Tuesday, 10 April 2012

Come down my love...by Rumi

Come down my love
abandon your adventurous flight
it's high time for a happy life

Come into my house
throw out my old belongings
burn me again with your love

I know for sure
even if you burn the entire house
your love will build me a new paradise

You empowered the drops of water
to shine like diamonds
you blew life into a piece of clay

You gave a lowly fly
the same wings as an eagle
the aspiration of the sky

There was a blind sage in our town
a healer took mercy on him with medicine
to set his eyes open to the light

The sage refused and replied
if you could only see the light i see
you'd pluck out both of your eyes..!

~ Rumi
(Come into my house)
Ode (Ghazal) 2512
Translated by Nader Khalili
"Rumi, Fountain of Fire"
Burning Gate Press, Los Angeles, 1994

Ask the way to the Spring...by Rumi

When you do things from your soul,
you feel a river moving in you, a joy.

When actions come from another section,
the feeling disappears.

Don't let others lead you.
They may be blind,
or worse, vultures.

Reach for the rope of Love.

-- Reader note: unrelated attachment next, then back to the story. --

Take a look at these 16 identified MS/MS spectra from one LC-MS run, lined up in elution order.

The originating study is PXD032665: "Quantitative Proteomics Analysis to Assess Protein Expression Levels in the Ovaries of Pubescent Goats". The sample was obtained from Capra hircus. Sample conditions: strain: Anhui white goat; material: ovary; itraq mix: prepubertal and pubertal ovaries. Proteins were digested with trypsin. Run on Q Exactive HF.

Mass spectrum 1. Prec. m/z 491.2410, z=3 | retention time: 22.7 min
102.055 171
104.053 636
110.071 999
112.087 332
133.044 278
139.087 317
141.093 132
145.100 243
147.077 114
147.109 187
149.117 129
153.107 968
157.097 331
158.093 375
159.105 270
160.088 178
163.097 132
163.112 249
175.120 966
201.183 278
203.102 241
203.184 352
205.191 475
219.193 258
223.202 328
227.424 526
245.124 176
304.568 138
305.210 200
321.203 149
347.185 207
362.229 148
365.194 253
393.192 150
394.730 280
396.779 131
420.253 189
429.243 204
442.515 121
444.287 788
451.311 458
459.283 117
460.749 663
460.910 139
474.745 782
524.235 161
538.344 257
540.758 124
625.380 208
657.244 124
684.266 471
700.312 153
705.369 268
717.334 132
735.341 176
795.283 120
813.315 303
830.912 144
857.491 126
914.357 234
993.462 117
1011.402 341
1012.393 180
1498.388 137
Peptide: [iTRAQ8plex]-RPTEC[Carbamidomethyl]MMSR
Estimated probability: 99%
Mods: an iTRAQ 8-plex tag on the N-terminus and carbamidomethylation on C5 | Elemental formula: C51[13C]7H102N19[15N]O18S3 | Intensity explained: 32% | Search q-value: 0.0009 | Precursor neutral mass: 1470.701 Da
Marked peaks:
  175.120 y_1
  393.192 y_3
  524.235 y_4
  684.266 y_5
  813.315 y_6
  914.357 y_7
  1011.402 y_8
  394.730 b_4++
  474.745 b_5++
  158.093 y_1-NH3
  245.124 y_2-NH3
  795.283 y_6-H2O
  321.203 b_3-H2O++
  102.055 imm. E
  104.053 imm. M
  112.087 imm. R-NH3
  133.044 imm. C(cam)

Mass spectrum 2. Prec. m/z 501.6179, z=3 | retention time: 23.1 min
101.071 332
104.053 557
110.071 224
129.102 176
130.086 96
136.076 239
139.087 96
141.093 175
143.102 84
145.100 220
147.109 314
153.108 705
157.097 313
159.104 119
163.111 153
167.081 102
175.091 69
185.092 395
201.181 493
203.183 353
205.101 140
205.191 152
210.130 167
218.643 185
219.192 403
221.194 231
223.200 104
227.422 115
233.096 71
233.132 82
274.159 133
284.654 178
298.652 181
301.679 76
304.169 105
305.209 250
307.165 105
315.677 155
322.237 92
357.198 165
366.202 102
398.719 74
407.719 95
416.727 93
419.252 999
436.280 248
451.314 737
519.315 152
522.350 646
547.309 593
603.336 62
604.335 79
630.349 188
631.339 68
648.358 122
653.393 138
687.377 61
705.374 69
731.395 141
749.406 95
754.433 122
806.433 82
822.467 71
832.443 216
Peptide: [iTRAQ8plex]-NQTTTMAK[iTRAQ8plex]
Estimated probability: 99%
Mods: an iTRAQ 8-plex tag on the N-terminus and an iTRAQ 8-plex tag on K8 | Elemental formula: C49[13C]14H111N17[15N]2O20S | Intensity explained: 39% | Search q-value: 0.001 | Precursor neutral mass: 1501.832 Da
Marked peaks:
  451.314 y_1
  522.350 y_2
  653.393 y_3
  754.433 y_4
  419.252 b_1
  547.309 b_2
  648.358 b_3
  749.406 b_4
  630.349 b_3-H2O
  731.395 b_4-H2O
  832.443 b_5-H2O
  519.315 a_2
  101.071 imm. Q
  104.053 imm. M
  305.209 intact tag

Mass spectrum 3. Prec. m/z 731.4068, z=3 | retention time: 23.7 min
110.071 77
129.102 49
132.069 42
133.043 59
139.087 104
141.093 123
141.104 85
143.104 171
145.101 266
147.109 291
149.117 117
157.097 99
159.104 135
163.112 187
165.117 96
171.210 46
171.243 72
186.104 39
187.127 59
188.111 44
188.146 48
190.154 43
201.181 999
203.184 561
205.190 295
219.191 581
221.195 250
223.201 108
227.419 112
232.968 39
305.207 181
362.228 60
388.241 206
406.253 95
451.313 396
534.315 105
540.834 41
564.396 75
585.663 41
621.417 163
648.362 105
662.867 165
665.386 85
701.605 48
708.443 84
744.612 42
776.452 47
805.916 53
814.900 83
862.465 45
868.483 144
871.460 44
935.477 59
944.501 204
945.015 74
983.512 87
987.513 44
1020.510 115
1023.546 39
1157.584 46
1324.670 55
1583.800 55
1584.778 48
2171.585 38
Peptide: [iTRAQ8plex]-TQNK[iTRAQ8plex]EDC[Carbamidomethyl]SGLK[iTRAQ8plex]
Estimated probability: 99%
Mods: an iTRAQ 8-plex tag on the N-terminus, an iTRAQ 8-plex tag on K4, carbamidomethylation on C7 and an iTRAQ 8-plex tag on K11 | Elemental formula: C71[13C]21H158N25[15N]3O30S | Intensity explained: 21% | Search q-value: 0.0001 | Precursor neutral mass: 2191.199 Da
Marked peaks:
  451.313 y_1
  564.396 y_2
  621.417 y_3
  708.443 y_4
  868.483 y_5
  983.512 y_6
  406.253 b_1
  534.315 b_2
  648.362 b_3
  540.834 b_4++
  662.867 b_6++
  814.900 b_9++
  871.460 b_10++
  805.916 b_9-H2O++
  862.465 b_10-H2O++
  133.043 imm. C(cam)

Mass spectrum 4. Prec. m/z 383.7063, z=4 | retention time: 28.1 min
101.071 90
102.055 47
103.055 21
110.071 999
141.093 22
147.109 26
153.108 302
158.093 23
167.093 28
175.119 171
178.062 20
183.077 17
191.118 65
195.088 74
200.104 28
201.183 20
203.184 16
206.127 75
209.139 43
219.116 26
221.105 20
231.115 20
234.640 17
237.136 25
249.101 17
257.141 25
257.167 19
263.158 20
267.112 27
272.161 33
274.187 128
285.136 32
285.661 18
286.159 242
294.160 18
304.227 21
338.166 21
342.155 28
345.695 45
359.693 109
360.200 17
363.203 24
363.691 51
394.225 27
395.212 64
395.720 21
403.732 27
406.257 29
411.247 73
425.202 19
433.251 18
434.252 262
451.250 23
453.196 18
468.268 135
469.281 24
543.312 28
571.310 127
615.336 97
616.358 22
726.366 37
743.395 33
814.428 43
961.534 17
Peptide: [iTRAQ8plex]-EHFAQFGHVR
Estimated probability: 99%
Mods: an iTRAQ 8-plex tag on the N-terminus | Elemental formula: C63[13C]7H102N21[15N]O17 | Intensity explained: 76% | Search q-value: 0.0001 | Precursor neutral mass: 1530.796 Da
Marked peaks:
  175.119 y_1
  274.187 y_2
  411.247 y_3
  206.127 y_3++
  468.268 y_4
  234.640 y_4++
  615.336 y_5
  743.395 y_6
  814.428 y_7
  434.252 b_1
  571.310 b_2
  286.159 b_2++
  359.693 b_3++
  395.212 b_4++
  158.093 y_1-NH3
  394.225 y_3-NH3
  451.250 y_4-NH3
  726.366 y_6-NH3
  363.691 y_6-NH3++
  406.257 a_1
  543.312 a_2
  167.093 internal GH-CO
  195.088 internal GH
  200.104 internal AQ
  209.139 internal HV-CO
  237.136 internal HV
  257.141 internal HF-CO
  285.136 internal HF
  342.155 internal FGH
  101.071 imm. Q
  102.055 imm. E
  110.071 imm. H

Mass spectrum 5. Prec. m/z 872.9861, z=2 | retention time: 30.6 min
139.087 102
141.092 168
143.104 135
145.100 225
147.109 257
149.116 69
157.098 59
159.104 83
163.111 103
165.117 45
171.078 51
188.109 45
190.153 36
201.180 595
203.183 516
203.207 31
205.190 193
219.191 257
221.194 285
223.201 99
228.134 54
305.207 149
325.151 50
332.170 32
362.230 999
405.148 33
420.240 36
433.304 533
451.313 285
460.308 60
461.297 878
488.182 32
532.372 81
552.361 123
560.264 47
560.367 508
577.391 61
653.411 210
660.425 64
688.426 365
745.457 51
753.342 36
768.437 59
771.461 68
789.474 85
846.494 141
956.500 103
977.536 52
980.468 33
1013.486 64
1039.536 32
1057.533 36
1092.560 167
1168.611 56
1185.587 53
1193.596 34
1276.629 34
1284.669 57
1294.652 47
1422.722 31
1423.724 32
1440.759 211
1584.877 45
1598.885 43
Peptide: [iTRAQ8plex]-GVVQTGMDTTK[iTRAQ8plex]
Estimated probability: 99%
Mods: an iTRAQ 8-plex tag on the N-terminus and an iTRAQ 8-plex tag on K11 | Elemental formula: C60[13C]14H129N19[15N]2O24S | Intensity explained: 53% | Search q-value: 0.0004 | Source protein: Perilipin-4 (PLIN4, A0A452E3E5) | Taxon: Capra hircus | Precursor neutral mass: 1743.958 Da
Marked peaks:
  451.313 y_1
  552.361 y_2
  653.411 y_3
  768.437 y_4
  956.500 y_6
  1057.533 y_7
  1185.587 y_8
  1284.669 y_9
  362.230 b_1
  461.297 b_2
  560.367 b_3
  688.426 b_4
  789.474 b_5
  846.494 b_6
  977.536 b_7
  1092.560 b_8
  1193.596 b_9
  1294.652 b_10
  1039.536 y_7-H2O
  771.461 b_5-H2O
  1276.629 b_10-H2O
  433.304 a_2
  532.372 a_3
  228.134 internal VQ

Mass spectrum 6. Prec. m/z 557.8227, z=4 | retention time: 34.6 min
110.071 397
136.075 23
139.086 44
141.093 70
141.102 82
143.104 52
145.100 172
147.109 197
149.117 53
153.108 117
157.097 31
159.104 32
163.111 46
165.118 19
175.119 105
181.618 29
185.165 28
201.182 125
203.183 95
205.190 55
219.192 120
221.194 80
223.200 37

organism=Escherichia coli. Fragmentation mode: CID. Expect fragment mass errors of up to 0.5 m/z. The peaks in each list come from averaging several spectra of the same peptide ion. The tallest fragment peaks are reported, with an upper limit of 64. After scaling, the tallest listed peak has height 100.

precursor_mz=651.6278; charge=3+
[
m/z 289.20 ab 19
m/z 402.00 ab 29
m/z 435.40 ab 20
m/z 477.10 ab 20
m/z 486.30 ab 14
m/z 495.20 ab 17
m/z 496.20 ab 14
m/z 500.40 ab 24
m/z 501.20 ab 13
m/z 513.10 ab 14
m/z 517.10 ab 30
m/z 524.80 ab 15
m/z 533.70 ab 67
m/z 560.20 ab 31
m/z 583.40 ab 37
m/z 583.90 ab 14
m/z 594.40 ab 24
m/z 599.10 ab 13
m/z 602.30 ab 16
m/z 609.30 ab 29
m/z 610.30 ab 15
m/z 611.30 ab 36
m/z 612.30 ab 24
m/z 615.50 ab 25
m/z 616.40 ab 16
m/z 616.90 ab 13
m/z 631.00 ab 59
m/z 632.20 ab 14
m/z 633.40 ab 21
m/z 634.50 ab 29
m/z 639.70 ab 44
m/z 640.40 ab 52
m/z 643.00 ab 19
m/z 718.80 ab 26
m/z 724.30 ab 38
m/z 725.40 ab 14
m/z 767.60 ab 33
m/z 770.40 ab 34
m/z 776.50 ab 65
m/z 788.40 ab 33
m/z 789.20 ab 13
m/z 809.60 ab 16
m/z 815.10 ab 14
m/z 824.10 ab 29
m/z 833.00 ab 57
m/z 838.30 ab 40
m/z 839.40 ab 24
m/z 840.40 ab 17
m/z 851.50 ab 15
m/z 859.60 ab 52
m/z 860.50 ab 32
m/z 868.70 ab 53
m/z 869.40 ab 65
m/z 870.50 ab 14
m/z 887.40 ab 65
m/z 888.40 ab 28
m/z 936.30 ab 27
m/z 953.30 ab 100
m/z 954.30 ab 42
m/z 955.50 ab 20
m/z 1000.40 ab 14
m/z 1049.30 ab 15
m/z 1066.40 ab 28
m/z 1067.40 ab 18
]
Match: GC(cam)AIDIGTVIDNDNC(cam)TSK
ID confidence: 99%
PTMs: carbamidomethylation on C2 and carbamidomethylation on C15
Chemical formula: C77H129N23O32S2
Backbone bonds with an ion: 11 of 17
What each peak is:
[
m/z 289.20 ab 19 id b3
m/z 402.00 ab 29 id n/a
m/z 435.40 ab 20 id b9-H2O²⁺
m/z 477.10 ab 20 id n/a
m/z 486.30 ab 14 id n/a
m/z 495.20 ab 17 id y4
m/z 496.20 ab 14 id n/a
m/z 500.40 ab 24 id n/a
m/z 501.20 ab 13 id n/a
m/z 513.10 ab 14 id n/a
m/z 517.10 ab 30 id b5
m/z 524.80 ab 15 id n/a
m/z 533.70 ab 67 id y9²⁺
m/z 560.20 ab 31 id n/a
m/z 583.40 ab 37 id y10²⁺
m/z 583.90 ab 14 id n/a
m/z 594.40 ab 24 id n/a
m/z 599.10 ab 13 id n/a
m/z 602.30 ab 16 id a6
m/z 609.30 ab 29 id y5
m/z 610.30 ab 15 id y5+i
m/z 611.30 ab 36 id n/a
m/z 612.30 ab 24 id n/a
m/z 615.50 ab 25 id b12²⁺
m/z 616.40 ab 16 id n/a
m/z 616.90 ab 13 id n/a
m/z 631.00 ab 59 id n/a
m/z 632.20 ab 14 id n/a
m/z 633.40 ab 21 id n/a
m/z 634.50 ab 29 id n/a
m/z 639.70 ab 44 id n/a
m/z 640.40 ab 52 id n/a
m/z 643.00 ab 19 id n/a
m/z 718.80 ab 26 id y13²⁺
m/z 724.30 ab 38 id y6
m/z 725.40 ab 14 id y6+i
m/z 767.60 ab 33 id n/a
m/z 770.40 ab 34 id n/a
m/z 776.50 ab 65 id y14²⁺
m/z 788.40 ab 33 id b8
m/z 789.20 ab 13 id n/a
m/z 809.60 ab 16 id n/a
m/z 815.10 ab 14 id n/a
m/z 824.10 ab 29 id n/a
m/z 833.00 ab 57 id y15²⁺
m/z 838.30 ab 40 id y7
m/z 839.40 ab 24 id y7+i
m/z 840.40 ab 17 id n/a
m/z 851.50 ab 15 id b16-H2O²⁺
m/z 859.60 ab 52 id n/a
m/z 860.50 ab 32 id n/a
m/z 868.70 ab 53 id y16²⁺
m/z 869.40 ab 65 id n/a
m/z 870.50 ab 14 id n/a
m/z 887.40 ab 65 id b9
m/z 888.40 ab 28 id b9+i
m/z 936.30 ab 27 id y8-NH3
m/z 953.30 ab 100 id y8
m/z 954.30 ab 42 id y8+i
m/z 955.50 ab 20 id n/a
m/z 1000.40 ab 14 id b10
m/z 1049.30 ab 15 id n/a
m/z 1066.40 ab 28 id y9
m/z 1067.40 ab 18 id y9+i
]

And what is that?
Putting aside self-will.

Because of willfulness people sit in jail.
From willfulness, the trapped birds' wings are tied.
From willfulness, the fish sizzles in the skillet.

The anger of police is willfulness. You've seen
a magistrate inflict visible punishment.
Now see the invisible.

If you could leave selfishness, you would see
how your soul has been tortured.

We are born and live inside black water in a well.
How could we know what an open field of sunlight is?

Don't insist on going
where you think you want to go.
Ask the way to the Spring.

Your living pieces will
form a harmony.

There is a moving palace that floats through the air,
with balconies and clear water running in every part of it,
infinity everywhere, yet contained under a single tent.

~ Rumi
Mathnawi, VI, 3487-3510
Version by Coleman Barks
"We Are Three,"
Maypop, 1987
Art by Marcia Baldwin

As you sow, so shall you reap...by Rumi

Beware Don't say, 
"Mind you, so and so sowed seed,
and then the locusts devoured it;

why should I bother sowing with such a risk?
Why should I let go of this corn-seed in my hand?"

Meanwhile, to your bewilderment,
one who did sow and labor
fills his barn with grain.

Since the lover patiently
continued knocking at the door,
at last one day
he gained an intimate meeting.

~ Rumi
Mathnawi III: 4800-4803
Version by Camille and Kabir Helminski
"Rumi: Jewels of Remembrance"
Threshold Books, 1996